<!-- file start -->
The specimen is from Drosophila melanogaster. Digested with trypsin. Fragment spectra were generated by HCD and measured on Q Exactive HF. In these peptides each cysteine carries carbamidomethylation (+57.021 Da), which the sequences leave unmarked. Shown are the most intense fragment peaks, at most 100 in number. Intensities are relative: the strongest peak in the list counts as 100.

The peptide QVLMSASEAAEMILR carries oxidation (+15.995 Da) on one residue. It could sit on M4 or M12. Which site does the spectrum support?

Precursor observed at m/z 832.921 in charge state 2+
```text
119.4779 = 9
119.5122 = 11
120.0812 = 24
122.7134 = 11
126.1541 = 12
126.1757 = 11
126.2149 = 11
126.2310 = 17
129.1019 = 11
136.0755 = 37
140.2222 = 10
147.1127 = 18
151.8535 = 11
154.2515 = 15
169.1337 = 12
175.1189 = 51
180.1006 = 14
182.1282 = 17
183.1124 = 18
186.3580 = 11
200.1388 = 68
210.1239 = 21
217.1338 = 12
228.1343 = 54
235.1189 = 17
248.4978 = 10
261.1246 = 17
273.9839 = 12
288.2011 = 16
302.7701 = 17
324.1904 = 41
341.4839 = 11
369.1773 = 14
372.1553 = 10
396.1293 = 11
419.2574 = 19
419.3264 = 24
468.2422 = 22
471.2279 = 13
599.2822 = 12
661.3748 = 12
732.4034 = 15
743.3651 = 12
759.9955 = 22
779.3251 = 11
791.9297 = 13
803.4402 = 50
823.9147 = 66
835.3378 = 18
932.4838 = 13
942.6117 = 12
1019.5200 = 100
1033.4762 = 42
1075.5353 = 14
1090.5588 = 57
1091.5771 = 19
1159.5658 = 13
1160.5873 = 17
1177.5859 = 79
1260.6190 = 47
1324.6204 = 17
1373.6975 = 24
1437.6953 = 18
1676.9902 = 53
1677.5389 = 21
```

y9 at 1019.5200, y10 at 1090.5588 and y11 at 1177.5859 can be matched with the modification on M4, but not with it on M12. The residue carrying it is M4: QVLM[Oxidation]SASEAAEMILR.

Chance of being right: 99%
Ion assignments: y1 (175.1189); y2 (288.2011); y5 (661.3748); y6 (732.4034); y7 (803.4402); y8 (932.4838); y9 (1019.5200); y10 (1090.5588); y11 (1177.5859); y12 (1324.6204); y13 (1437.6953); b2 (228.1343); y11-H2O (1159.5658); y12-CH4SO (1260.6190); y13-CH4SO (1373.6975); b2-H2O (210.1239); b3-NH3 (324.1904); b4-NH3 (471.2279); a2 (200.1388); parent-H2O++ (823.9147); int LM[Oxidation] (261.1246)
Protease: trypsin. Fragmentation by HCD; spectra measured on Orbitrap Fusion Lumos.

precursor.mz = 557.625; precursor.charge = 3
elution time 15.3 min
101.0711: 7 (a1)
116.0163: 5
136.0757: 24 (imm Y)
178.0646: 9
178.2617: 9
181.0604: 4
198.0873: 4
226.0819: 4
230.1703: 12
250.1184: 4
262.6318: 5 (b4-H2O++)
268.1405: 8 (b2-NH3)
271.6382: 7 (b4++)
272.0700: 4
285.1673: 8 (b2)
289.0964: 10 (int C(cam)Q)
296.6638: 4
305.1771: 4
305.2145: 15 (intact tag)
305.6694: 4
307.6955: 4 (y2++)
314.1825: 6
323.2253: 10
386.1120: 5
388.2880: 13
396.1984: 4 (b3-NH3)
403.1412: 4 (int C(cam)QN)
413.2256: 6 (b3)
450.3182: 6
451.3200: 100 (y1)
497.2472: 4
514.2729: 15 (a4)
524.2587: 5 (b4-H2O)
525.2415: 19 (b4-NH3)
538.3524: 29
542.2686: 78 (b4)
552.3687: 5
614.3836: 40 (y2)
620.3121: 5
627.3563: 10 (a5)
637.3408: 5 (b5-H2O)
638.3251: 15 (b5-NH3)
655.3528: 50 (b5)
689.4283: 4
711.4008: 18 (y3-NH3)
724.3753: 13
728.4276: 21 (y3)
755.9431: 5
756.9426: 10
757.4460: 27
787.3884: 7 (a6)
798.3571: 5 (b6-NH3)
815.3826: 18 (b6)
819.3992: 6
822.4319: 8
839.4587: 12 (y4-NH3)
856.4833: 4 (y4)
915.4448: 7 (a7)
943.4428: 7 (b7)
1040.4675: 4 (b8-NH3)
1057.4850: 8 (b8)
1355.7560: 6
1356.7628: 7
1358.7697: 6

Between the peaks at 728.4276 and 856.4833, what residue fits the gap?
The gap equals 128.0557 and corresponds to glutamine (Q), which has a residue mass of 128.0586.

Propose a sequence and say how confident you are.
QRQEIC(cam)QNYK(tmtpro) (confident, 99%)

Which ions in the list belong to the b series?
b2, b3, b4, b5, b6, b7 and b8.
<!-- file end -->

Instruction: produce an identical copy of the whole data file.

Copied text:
The specimen is from Drosophila melanogaster. Digested with trypsin. Fragment spectra were generated by HCD and measured on Q Exactive HF. In these peptides each cysteine carries carbamidomethylation (+57.021 Da), which the sequences leave unmarked. Shown are the most intense fragment peaks, at most 100 in number. Intensities are relative: the strongest peak in the list counts as 100.

The peptide QVLMSASEAAEMILR carries oxidation (+15.995 Da) on one residue. It could sit on M4 or M12. Which site does the spectrum support?

Precursor observed at m/z 832.921 in charge state 2+
```text
119.4779 = 9
119.5122 = 11
120.0812 = 24
122.7134 = 11
126.1541 = 12
126.1757 = 11
126.2149 = 11
126.2310 = 17
129.1019 = 11
136.0755 = 37
140.2222 = 10
147.1127 = 18
151.8535 = 11
154.2515 = 15
169.1337 = 12
175.1189 = 51
180.1006 = 14
182.1282 = 17
183.1124 = 18
186.3580 = 11
200.1388 = 68
210.1239 = 21
217.1338 = 12
228.1343 = 54
235.1189 = 17
248.4978 = 10
261.1246 = 17
273.9839 = 12
288.2011 = 16
302.7701 = 17
324.1904 = 41
341.4839 = 11
369.1773 = 14
372.1553 = 10
396.1293 = 11
419.2574 = 19
419.3264 = 24
468.2422 = 22
471.2279 = 13
599.2822 = 12
661.3748 = 12
732.4034 = 15
743.3651 = 12
759.9955 = 22
779.3251 = 11
791.9297 = 13
803.4402 = 50
823.9147 = 66
835.3378 = 18
932.4838 = 13
942.6117 = 12
1019.5200 = 100
1033.4762 = 42
1075.5353 = 14
1090.5588 = 57
1091.5771 = 19
1159.5658 = 13
1160.5873 = 17
1177.5859 = 79
1260.6190 = 47
1324.6204 = 17
1373.6975 = 24
1437.6953 = 18
1676.9902 = 53
1677.5389 = 21
```

y9 at 1019.5200, y10 at 1090.5588 and y11 at 1177.5859 can be matched with the modification on M4, but not with it on M12. The residue carrying it is M4: QVLM[Oxidation]SASEAAEMILR.

Chance of being right: 99%
Ion assignments: y1 (175.1189); y2 (288.2011); y5 (661.3748); y6 (732.4034); y7 (803.4402); y8 (932.4838); y9 (1019.5200); y10 (1090.5588); y11 (1177.5859); y12 (1324.6204); y13 (1437.6953); b2 (228.1343); y11-H2O (1159.5658); y12-CH4SO (1260.6190); y13-CH4SO (1373.6975); b2-H2O (210.1239); b3-NH3 (324.1904); b4-NH3 (471.2279); a2 (200.1388); parent-H2O++ (823.9147); int LM[Oxidation] (261.1246)
Protease: trypsin. Fragmentation by HCD; spectra measured on Orbitrap Fusion Lumos.

precursor.mz = 557.625; precursor.charge = 3
elution time 15.3 min
101.0711: 7 (a1)
116.0163: 5
136.0757: 24 (imm Y)
178.0646: 9
178.2617: 9
181.0604: 4
198.0873: 4
226.0819: 4
230.1703: 12
250.1184: 4
262.6318: 5 (b4-H2O++)
268.1405: 8 (b2-NH3)
271.6382: 7 (b4++)
272.0700: 4
285.1673: 8 (b2)
289.0964: 10 (int C(cam)Q)
296.6638: 4
305.1771: 4
305.2145: 15 (intact tag)
305.6694: 4
307.6955: 4 (y2++)
314.1825: 6
323.2253: 10
386.1120: 5
388.2880: 13
396.1984: 4 (b3-NH3)
403.1412: 4 (int C(cam)QN)
413.2256: 6 (b3)
450.3182: 6
451.3200: 100 (y1)
497.2472: 4
514.2729: 15 (a4)
524.2587: 5 (b4-H2O)
525.2415: 19 (b4-NH3)
538.3524: 29
542.2686: 78 (b4)
552.3687: 5
614.3836: 40 (y2)
620.3121: 5
627.3563: 10 (a5)
637.3408: 5 (b5-H2O)
638.3251: 15 (b5-NH3)
655.3528: 50 (b5)
689.4283: 4
711.4008: 18 (y3-NH3)
724.3753: 13
728.4276: 21 (y3)
755.9431: 5
756.9426: 10
757.4460: 27
787.3884: 7 (a6)
798.3571: 5 (b6-NH3)
815.3826: 18 (b6)
819.3992: 6
822.4319: 8
839.4587: 12 (y4-NH3)
856.4833: 4 (y4)
915.4448: 7 (a7)
943.4428: 7 (b7)
1040.4675: 4 (b8-NH3)
1057.4850: 8 (b8)
1355.7560: 6
1356.7628: 7
1358.7697: 6

Between the peaks at 728.4276 and 856.4833, what residue fits the gap?
The gap equals 128.0557 and corresponds to glutamine (Q), which has a residue mass of 128.0586.

Propose a sequence and say how confident you are.
QRQEIC(cam)QNYK(tmtpro) (confident, 99%)

Which ions in the list belong to the b series?
b2, b3, b4, b5, b6, b7 and b8.